15.2.1 Feedforward Networks 563
15.2.2 Jackson Networks 563
15.2.3 Performance Measures for Jackson Networks 567
15.3 Closed Queueing Networks 568
15.3.1 Definitions 568
15.3.2 Computation of the Normalization Constant: Buzen's Algorithm 570
15.3.3 Performance Measures 577
15.4 Mean Value Analysis for Closed Queueing Networks 582
15.5 The Flow-Equivalent Server Method 591
15.6 Multiclass Queueing Networks and the BCMP Theorem 594
15.6.1 Product-Form Queueing Networks 595
15.6.2 The BCMP Theorem for Open, Closed, and Mixed Queueing
Networks 598
15.7 Java Code 602
15.8 Exercises 607
PART IV SIMULATION 611
Chapter 16: Some Probabilistic and Deterministic Applications of Random Numbers 613
16.1 Simulating Basic Probability Scenarios 613
16.2 Simulating Conditional Probabilities, Means, and Variances 618
16.3 The Computation of Definite Integrals 620
16.4 Exercises 623
Chapter 17: Uniformly Distributed "Random" Numbers 625
17.1 Linear Recurrence Methods 626
17.2 Validating Sequences of Random Numbers 630
17.2.1 The Chi-Square "Goodness-of-Fit" Test 630
17.2.2 The Kolmogorov-Smirnov Test 633
17.2.3 "Run" Tests 634
17.2.4 The "Gap" Test 640
17.2.5 The "Poker" Test 641
17.2.6 Statistical Test Suites 644
17.3 Exercises 644
Chapter 18: Nonuniformly Distributed "Random" Numbers 647
18.1 The Inverse Transformation Method 647
18.1.1 The Continuous Uniform Distribution 649
18.1.2 "Wedge-Shaped" Density Functions 649
18.1.3 "Triangular" Density Functions 650
18.1.4 The Exponential Distribution 652
18.1.5 The Bernoulli Distribution 653
18.1.6 An Arbitrary Discrete Distribution 653
18.2 Discrete Random Variates by Mimicry 654
18.2.1 The Binomial Distribution 654
18.2.2 The Geometric Distribution 655
18.2.3 The Poisson Distribution 656
18.3 The Accept-Reject Method 657
18.3.1 The Lognormal Distribution 660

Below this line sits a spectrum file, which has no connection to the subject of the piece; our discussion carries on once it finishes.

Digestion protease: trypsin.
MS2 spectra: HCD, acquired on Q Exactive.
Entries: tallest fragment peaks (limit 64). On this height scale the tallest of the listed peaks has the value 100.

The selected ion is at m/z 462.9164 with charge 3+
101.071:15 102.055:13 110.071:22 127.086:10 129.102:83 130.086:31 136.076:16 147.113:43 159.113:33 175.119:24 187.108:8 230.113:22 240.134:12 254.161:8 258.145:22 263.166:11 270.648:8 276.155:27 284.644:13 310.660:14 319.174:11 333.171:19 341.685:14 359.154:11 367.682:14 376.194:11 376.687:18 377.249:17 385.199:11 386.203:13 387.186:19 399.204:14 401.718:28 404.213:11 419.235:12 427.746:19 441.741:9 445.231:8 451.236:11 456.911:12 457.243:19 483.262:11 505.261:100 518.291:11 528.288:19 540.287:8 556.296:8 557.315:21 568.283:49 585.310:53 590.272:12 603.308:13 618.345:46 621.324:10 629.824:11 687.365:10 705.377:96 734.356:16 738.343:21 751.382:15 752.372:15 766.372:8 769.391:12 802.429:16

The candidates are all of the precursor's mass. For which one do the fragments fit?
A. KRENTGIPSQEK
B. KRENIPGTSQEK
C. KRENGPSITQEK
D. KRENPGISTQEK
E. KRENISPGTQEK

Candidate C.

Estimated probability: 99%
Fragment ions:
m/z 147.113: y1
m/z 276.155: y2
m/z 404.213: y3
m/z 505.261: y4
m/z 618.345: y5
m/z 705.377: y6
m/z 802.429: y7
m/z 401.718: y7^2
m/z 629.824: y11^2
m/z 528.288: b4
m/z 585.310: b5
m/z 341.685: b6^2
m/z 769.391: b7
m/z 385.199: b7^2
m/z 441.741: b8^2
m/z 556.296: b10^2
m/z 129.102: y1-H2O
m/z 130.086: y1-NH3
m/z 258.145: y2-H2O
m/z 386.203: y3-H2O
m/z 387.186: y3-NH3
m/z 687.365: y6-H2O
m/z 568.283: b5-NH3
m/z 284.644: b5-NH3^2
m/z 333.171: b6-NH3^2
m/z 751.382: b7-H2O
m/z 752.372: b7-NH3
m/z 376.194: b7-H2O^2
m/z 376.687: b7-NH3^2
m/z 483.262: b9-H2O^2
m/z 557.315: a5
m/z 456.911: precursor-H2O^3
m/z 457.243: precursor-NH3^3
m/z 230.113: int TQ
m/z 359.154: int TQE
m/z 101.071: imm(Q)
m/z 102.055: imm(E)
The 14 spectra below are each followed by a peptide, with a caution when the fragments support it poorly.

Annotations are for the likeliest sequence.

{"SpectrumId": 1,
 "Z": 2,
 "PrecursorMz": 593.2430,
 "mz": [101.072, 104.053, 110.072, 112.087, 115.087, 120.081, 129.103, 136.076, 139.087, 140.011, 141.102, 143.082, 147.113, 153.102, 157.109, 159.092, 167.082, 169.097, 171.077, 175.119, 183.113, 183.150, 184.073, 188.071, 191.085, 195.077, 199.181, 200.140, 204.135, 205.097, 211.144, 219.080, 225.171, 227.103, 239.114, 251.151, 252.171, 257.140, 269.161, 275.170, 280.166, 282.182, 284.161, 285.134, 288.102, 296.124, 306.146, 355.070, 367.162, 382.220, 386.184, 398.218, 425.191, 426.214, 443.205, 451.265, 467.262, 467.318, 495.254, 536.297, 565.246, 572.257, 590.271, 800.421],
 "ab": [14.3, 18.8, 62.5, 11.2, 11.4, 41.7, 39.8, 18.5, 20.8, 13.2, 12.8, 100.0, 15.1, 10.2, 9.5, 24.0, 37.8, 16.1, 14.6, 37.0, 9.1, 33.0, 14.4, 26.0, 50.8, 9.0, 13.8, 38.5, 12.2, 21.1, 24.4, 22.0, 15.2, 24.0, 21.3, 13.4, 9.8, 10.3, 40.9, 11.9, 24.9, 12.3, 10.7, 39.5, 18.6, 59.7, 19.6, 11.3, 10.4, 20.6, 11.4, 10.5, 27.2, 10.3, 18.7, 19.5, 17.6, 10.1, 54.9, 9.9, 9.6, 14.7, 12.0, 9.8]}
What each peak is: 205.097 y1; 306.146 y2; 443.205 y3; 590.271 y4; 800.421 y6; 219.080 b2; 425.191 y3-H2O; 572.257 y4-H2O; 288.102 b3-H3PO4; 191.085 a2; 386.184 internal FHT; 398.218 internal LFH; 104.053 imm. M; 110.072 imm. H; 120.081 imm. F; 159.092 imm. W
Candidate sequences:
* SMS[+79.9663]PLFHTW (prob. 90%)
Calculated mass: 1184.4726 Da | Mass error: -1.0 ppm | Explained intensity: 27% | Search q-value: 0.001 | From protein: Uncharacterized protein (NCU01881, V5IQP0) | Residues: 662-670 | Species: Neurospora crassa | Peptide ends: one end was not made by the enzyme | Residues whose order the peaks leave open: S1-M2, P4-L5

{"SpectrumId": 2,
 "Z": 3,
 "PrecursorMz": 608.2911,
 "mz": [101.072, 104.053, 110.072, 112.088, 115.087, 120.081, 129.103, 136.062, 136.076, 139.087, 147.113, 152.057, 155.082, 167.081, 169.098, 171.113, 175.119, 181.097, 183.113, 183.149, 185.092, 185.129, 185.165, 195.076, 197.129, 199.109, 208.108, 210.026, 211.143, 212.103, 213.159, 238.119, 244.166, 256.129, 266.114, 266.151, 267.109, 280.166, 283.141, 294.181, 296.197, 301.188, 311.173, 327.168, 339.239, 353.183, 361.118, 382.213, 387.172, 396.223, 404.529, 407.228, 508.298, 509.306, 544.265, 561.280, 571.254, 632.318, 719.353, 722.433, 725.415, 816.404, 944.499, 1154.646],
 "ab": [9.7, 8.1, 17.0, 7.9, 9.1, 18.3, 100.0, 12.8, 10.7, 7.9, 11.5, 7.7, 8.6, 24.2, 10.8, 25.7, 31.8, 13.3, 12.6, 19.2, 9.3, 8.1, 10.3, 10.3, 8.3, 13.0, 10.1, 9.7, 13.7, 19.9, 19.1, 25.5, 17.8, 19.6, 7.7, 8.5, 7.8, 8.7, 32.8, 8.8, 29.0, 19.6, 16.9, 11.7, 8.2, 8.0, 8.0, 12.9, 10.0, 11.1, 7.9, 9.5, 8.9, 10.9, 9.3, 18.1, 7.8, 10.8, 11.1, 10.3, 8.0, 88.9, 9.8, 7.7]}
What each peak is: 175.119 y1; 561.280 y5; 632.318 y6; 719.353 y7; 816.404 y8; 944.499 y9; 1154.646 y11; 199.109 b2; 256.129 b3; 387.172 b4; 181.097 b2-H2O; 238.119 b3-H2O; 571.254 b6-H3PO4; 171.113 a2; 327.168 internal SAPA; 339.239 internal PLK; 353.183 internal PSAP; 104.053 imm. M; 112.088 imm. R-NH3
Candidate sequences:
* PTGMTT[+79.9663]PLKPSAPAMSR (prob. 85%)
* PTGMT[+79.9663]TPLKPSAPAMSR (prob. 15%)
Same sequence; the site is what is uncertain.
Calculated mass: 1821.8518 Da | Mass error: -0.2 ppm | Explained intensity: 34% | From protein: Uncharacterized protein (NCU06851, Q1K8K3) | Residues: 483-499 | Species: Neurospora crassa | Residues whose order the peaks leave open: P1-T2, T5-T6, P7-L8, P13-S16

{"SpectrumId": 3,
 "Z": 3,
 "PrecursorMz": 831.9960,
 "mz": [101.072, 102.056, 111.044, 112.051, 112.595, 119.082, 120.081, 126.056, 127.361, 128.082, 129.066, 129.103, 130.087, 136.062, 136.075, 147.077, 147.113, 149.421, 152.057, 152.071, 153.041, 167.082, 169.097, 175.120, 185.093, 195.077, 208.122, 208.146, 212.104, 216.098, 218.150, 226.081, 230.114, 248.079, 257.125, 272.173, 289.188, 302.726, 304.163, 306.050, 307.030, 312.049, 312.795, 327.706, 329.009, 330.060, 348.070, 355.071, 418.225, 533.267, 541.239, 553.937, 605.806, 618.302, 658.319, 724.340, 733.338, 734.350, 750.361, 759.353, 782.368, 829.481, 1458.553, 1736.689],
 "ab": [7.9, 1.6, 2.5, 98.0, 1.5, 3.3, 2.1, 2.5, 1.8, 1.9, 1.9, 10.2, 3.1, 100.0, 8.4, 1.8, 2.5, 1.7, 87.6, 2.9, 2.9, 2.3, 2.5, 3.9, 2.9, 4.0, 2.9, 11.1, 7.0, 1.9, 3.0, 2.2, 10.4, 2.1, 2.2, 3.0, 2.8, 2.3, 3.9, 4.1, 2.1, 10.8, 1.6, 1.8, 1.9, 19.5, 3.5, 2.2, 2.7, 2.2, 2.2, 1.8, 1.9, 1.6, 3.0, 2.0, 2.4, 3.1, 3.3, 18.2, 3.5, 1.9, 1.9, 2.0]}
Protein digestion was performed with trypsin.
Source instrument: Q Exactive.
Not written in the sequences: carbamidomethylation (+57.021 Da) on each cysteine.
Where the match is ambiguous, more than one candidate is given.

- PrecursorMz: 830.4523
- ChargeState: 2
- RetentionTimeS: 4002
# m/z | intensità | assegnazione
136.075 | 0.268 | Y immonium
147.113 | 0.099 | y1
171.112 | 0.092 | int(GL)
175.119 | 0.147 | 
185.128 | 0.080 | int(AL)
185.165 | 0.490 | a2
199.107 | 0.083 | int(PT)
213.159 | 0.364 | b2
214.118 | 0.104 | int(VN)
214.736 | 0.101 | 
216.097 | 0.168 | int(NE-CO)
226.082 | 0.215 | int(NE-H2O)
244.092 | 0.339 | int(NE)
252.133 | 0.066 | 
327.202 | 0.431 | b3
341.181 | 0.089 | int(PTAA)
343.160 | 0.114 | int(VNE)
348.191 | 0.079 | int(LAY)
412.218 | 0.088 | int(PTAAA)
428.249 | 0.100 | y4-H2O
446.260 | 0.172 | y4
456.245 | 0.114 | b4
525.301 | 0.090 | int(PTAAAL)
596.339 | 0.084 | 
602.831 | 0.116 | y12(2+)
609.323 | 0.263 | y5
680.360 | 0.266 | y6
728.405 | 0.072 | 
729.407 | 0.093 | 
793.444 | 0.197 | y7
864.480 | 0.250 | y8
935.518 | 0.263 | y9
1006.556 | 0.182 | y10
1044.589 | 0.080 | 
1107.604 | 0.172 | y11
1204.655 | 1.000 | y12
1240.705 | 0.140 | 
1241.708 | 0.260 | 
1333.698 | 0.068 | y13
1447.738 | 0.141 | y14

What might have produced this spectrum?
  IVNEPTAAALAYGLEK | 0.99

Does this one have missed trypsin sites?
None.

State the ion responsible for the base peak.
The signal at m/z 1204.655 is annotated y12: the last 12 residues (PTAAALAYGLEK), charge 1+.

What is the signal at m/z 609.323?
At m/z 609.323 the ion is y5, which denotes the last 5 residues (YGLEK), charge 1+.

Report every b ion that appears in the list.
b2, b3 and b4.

18.4 The Composition Method 662
18.4.1 The Erlang-r Distribution 662
18.4.2 The Hyperexponential Distribution 663
18.4.3 Partitioning of the Density Function 664
18.5 Normally Distributed Random Numbers 670
18.5.1 Normal Variates via the Central Limit Theorem 670
18.5.2 Normal Variates via Accept-Reject and Exponential
Bounding Function 670
18.5.3 Normal Variates via Polar Coordinates 672
18.5.4 Normal Variates via Partitioning of the Density Function 673
18.6 The Ziggurat Method 673
18.7 Exercises 676
Chapter 19: Implementing Discrete-Event Simulations 680
19.1 The Structure of a Simulation Model 680
19.2 Some Common Simulation Examples 682
19.2.1 Simulating the M/M/1 Queue and Some Extensions 682
19.2.2 Simulating Closed Networks of Queues 686
19.2.3 The Machine Repairman Problem 689
19.2.4 Simulating an Inventory Problem 692
19.3 Programming Projects 695
Chapter 20: Simulation Measurements and Accuracy 697
20.1 Sampling 697
20.1.1 Point Estimators 698
20.1.2 Interval Estimators/Confidence Intervals 704
20.2 Simulation and the Independence Criteria 707
20.3 Variance Reduction Methods 711
20.3.1 Antithetic Variables 711
20.3.2 Control Variables 713
20.4 Exercises 716
Appendix A: The Greek Alphabet 719
Appendix B: Elements of Linear Algebra 721
B.1 Vectors and Matrices 721
B.2 Arithmetic on Matrices 721
B.3 Vector and Matrix Norms 723
B.4 Vector Spaces 724
B.5 Determinants 726
B.6 Systems of Linear Equations 728
B.6.1 Gaussian Elimination and LU Decompositions 730
B.7 Eigenvalues and Eigenvectors 734
B.8 Eigenproperties of Decomposable, Nearly Decomposable, and Cyclic Stochastic Matrices 738
B.8.1 Normal Form 738
B.8.2 Eigenvalues of Decomposable Stochastic Matrices 739
B.8.3 Eigenvectors of Decomposable Stochastic Matrices 741
B.8.4 Nearly Decomposable Stochastic Matrices 743
B.8.5 Cyclic Stochastic Matrices 744
Bibliography 745
Index 749